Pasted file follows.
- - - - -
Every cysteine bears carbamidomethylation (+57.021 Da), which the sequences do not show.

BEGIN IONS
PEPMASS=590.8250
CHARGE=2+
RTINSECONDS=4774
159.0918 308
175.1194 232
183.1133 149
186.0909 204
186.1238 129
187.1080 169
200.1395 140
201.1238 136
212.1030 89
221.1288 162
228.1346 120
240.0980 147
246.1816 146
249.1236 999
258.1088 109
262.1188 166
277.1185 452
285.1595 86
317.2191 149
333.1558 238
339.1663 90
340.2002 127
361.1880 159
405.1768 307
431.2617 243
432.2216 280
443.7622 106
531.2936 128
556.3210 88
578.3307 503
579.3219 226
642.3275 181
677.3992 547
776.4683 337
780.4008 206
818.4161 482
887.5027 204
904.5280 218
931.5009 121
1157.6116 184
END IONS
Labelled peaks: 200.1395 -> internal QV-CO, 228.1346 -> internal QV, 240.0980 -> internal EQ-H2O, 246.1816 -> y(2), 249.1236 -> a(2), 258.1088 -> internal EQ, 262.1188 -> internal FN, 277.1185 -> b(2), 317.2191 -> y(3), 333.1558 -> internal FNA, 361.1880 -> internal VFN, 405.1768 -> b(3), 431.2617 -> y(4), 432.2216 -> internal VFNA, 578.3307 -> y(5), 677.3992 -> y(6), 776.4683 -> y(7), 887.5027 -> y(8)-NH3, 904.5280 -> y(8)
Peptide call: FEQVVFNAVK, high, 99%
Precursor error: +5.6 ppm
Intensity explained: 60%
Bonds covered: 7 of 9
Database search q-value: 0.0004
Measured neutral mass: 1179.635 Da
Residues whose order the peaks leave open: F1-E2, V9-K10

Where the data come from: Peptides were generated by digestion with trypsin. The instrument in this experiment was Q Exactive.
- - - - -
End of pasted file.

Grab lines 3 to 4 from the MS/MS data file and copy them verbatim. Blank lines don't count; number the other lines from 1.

PEPMASS=590.8250
CHARGE=2+